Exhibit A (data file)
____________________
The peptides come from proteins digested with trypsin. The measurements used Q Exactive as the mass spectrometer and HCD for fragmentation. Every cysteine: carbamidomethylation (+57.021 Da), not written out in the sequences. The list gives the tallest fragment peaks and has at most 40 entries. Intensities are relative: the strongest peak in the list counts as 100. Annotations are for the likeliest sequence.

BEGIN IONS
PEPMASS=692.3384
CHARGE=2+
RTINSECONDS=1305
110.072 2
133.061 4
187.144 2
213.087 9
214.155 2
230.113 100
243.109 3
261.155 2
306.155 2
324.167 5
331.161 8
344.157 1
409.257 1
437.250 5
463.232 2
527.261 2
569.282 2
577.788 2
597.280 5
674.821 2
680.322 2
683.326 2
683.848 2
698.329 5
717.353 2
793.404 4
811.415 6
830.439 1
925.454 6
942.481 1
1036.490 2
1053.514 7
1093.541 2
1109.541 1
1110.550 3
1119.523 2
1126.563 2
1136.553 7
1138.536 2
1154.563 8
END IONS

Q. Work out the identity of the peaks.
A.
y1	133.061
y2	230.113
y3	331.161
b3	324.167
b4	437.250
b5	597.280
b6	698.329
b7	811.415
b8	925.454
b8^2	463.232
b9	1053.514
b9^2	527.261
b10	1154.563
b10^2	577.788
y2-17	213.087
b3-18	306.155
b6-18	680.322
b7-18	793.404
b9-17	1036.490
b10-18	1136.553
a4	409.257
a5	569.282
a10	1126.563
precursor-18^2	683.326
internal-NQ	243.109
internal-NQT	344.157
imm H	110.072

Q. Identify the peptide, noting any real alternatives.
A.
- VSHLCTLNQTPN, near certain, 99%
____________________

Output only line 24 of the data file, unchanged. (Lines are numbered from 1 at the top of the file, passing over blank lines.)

597.280 5